Climate change is on track to become the biggest driver of forced migration, dwarfing the historic 56 million people already displaced by conflict. Not to mention the fact that war and climate change are intrinsically connected, and not just in terms of the role that oil interests play in foreign policy. For example, a growing body of research highlights the significance of severe drought in sparking conflict in Syria and throughout the Middle East.
Globally, natural disasters have increased fivefold in the past forty years, with floods and storms claiming 1.45 million lives. Between disasters, the steady warming of the planet puts poor societies under incredible strain, spreading hunger, conflict and disease. Robust climate policy and a rapid transition from fossil fuels would be the single most effective and humane method of border control. To quote Ellie Mae O’Hagan, “mass migration is no crisis: it’s the new normal as the climate changes.” Her observation will prove prophetic as long as powerful interests are able to obscure this obvious connection.
The War on the Poor
For much of Europe, austerity is a post-crisis nightmare. But in the global South, it has long been the law laid down by a united West. The theft of public wealth and welfare being carried out by the Troika in Greece and elsewhere in Europe, for all its horrors, is a diluted version of what World Bank and International Monetary Fund policies have been imposing on poor countries the world over. For forty years, they have made vital aid and loans conditional on the neoliberalization of Southern economies and the deliberate strangling of public healthcare, education, and industry.
Ostensibly, this is all in the name of mutually beneficial economic growth: the consistent neoliberal solution to just about any chronic social problem. But the evidence indicates that it serves another well-documented (if not well-publicized) agenda. As US strategic planner George Kennan said in 1948: “We have about 50% of the world’s wealth but only 6.3 of its population. [Our] real task in the coming period is to devise a pattern of relationships which will permit us to maintain this position of disparity without positive detriment to our national security. To do so we will have to dispense with… vague—and for the Far East—unreal objectives such as human rights, the raising of the living standards, and democratization.”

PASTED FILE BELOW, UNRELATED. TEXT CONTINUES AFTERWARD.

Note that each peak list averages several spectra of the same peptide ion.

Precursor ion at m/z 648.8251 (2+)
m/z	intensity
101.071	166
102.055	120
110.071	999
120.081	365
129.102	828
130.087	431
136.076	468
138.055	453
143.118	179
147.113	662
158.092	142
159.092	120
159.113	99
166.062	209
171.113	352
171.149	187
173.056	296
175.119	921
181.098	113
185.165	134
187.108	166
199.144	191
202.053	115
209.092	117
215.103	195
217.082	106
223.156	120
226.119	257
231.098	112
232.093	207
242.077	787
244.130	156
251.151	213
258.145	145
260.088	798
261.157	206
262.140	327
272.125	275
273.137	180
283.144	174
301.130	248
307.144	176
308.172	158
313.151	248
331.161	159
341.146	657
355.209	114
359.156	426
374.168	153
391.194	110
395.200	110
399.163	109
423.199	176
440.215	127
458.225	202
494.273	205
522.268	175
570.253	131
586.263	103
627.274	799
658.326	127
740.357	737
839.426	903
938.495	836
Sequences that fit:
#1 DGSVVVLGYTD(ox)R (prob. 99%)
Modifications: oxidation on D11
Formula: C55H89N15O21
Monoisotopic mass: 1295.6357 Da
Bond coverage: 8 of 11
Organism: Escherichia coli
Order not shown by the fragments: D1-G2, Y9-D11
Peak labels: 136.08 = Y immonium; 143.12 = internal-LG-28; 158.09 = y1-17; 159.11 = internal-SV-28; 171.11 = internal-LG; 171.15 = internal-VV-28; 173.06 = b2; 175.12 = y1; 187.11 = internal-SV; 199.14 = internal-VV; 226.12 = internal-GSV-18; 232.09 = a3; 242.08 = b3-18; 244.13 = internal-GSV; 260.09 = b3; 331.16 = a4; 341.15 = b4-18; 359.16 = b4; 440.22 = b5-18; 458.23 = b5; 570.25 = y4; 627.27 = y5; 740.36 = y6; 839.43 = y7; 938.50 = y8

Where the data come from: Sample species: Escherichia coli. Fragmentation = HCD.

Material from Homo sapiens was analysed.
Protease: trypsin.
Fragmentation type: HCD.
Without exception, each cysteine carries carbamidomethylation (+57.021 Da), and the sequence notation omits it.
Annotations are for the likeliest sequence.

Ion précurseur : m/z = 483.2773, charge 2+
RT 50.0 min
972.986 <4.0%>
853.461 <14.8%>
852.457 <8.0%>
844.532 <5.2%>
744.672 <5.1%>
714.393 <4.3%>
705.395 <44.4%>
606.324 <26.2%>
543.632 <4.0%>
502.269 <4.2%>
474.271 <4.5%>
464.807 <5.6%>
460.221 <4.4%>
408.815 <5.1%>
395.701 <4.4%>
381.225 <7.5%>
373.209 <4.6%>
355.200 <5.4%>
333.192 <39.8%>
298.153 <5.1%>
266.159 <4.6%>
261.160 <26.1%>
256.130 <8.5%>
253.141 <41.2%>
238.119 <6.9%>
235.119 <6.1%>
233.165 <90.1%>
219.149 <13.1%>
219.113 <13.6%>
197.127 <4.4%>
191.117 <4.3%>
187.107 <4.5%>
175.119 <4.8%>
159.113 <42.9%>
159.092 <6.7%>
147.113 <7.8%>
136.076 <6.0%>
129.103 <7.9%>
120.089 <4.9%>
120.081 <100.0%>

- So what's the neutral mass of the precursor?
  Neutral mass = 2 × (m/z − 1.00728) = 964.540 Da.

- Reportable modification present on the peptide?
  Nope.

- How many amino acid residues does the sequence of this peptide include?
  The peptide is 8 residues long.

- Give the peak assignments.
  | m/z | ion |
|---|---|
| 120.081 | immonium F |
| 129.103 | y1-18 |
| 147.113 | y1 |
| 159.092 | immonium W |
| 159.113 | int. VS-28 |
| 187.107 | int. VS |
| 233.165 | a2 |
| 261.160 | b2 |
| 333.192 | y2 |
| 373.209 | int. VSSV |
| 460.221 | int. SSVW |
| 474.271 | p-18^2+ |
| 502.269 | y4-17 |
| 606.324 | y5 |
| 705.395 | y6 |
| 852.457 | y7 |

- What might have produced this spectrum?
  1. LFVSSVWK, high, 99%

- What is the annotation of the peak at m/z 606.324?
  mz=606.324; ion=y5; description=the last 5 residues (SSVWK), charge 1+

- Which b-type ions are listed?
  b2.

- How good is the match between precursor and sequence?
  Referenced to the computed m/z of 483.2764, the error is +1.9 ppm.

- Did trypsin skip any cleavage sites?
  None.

Capitalism has always had its sacrifice zones: the places and people whose extinction and exploitation are deemed acceptable in the name of growth. But what the bank bailouts and Great Recession have facilitated, and what austerity reflects, is an unprecedented expansion of those zones northward, into the industrial countries once protected by a social democratic consensus. As competition for public services, housing, and jobs is artificially intensified by spending cuts, it becomes that much harder for progressive parts of society to argue for a humane response to the refugee crisis. In a better world, this would highlight the common interests between the poor and persecuted in all nations and promote solidarity; but the great tragedy of our times is that it’s threatening to drive millions of refugees to the North at precisely the moment it is least able and willing to receive them. As Tsveta Dobreva writes: “In times of crisis, people search for an explanation for their sudden difficulties. Ultimately, immigrants, both regular and irregular, have become this crisis’ scapegoats.”
To defend itself against an enemy it sees everywhere, Europe is building walls. Concrete barricades are springing up across the south, bristling with barbed wire and armed guards. Over the coming months, I’ll be travelling across Europe to report on the crisis and the broken system that created it. I’ll be relaying stories directly from refugees themselves and joining the dots between the wars, warming, and austerity that drive them from their homes. And I’ll be meeting some of the remarkable people raising their voices to say that migrant lives matter, and fighting back against the powerful interests that drive corruption, conflict, and climate change all over the world.
Photograph by Marienna Pope-Weidemann.